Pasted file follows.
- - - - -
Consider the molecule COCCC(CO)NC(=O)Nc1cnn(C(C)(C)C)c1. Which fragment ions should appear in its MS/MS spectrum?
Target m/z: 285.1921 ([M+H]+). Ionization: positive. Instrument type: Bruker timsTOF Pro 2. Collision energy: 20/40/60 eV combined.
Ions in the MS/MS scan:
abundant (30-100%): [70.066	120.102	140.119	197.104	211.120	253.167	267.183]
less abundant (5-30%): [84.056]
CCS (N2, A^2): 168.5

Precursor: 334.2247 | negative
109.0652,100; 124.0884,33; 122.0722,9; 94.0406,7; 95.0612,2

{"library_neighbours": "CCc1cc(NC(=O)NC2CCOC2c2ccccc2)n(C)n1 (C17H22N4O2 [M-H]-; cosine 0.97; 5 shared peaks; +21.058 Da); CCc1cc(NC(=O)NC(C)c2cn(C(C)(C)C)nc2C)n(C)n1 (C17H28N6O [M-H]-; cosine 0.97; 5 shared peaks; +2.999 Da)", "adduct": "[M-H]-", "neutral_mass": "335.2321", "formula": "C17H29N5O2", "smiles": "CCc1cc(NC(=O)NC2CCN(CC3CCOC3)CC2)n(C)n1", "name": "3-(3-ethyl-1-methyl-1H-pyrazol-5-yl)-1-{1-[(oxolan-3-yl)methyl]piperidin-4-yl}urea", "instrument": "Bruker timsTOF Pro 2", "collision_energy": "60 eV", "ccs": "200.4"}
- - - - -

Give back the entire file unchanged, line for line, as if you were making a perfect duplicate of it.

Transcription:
Consider the molecule COCCC(CO)NC(=O)Nc1cnn(C(C)(C)C)c1. Which fragment ions should appear in its MS/MS spectrum?
Target m/z: 285.1921 ([M+H]+). Ionization: positive. Instrument type: Bruker timsTOF Pro 2. Collision energy: 20/40/60 eV combined.
Ions in the MS/MS scan:
abundant (30-100%): [70.066	120.102	140.119	197.104	211.120	253.167	267.183]
less abundant (5-30%): [84.056]
CCS (N2, A^2): 168.5

Precursor: 334.2247 | negative
109.0652,100; 124.0884,33; 122.0722,9; 94.0406,7; 95.0612,2

{"library_neighbours": "CCc1cc(NC(=O)NC2CCOC2c2ccccc2)n(C)n1 (C17H22N4O2 [M-H]-; cosine 0.97; 5 shared peaks; +21.058 Da); CCc1cc(NC(=O)NC(C)c2cn(C(C)(C)C)nc2C)n(C)n1 (C17H28N6O [M-H]-; cosine 0.97; 5 shared peaks; +2.999 Da)", "adduct": "[M-H]-", "neutral_mass": "335.2321", "formula": "C17H29N5O2", "smiles": "CCc1cc(NC(=O)NC2CCN(CC3CCOC3)CC2)n(C)n1", "name": "3-(3-ethyl-1-methyl-1H-pyrazol-5-yl)-1-{1-[(oxolan-3-yl)methyl]piperidin-4-yl}urea", "instrument": "Bruker timsTOF Pro 2", "collision_energy": "60 eV", "ccs": "200.4"}